I know of a fellow pastor in the New England area who meets with the men of his community at a local pub once a week to drink some spirits and talk about the Holy Spirit. He calls it "Pastor on Tap," and it's a weekly event that is even advertised in his church bulletin. Men who this pastor would otherwise have no way of connecting with at the church come for a drink and some spiritual conversation with their pastor.

So, back to the cigar room concept. I'm convinced that men do want to connect with other men, and I'm convinced that men do want to discuss intimate issues like how they feel about their marriage, their children, their job, and even their spiritual condition. They just need an environment that allows them to connect with other men in a naturally masculine way...a place where men want to come, and a place that men enjoy when they're there. I'm not so sure sitting in a circle at church is that place.

I agree that encouraging men to hang out at a local cigar room (or even a local pub) would be a radical step for a church to take, but how serious are we about reaching the men in our church and the men in our surrounding community? I - for one - am tired of making attempts at reaching men that prove to be minimally effective at best, and I - for one - am ready to consider a more radical approach if effectiveness is the pay off.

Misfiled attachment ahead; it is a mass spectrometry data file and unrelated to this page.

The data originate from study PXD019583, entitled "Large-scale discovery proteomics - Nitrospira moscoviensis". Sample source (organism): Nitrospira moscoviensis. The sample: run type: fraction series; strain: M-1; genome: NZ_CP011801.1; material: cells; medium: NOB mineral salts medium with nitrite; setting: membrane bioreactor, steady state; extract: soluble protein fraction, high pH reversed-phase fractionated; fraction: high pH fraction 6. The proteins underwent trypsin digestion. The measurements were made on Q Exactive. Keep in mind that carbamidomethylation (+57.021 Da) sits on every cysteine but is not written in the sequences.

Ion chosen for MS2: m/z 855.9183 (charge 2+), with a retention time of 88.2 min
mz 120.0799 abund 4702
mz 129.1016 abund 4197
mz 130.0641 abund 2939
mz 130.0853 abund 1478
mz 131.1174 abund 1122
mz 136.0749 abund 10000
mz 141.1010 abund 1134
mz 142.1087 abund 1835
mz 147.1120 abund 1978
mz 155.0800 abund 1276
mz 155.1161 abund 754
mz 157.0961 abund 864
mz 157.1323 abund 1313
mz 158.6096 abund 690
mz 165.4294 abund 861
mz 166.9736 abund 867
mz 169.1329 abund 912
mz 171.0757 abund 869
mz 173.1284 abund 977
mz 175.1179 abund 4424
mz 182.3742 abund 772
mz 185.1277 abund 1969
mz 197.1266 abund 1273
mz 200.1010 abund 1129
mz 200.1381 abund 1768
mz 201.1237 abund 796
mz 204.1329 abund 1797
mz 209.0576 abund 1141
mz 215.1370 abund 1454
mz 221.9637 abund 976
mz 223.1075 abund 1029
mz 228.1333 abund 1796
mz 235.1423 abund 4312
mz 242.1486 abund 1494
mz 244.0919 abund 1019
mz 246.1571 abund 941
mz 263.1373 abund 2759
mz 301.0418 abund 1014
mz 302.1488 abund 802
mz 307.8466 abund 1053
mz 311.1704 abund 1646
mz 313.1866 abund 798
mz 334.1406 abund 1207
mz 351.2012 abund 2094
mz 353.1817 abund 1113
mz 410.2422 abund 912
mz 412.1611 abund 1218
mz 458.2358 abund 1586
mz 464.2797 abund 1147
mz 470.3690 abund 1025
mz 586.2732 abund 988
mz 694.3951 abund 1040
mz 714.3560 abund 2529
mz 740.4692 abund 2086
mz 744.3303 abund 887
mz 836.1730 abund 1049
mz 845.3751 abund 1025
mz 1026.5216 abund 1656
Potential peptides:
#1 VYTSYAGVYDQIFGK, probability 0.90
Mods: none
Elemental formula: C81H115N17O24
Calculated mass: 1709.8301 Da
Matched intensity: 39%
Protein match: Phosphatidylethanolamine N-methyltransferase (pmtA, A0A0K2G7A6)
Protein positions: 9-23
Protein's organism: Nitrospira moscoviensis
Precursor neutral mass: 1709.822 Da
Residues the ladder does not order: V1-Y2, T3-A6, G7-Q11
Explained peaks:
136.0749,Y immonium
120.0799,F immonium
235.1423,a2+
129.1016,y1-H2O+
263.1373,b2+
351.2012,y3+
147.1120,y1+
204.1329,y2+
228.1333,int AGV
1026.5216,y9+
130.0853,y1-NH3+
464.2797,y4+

Ken said...

well said.... I have enjoyed these truths since my days at Cedarville... lets discuss these ides over a Shiner Bock at Velocity!

Evonne said...

The Inklings met in a pub and no one would think to call J.R.R.Tolkien, C.S.Lewis, Charles Williams, Dorothy Sayers, or ? (I don't remember his name)nonspiritual. Sometimes Christians are so busy sanitizing their lives they miss the joy and companionship they might otherwise enjoy. We are uncomfortable with moderation. "Don't teach me about truth and beauty, just label my music...Don't teach me about liberty and moderation...just give me a shot of grape juice...Do not be afraid..."

Papa Hill said...

This is almost as shocking as going to eat at the tax man's home!

Leon (alias Papa Hill in Japan)

Natros said...

I've been thinking along these lines for a little while. I see the value in a men's forum at church, but the fact of the matter is that it feels like a rather artificial environment for sharing meaningful things. In my experience, the deepest conversations with other men do come in the context of doing thing: hiking, sitting around a campfire, or relaxing in a pub. I think it's valuable to be somewhat intentional about having conversations in those environments, too, but somehow they feel like safer environments to just talk about what's going on or what we think.

I'd gladly have our next men's meeting at a cigar lounge: give me a time and a place! It sounds like it was a great place to meet some new people that you might not have interacted with otherwise as well, which is also a good thing.

strider said...

I'm totally down with a pub hour. I'm even open to sharing my own home brew.